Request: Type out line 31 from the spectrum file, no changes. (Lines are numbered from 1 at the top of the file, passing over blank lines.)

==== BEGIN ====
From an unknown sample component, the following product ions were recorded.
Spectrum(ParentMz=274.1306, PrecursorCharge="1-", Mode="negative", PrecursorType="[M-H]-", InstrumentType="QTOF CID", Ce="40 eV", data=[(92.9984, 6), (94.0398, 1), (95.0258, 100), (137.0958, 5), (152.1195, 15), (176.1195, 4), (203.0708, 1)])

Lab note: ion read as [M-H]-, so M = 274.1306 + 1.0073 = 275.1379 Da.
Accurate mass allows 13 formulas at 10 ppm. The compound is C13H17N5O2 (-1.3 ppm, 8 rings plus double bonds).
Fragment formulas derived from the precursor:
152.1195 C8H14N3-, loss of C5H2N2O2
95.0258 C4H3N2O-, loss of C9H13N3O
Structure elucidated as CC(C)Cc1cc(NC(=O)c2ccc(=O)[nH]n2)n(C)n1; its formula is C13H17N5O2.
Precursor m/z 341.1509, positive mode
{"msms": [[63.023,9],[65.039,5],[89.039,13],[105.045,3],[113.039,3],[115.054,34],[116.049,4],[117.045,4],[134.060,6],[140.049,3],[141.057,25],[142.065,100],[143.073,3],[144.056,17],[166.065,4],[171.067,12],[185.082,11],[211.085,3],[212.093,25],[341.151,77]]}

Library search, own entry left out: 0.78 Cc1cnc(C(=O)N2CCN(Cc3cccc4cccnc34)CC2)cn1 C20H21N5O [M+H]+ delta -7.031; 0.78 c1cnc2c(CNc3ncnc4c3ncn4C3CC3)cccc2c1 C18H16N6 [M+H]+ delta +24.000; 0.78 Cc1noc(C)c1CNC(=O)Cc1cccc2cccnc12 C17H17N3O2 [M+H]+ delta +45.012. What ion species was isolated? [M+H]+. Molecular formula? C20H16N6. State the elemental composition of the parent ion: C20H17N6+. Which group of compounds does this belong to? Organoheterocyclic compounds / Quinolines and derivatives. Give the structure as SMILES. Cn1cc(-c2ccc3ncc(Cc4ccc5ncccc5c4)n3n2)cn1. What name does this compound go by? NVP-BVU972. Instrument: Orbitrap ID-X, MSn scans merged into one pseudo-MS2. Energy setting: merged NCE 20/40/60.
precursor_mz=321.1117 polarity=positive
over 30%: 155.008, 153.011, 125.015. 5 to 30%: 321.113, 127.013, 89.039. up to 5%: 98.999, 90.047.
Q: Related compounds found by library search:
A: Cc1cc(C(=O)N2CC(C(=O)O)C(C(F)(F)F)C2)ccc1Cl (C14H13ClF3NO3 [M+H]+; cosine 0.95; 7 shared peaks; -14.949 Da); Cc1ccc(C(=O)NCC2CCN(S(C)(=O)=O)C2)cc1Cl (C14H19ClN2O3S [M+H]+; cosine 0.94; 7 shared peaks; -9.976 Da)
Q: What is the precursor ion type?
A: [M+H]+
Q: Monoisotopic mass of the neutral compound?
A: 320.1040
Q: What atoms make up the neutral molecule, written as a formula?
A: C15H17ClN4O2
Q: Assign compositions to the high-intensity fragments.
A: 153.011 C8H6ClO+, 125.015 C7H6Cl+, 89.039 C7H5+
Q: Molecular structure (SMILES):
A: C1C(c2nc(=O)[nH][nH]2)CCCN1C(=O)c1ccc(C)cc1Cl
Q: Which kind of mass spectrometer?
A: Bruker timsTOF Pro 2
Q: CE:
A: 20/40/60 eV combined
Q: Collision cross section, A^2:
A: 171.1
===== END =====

A: 171.1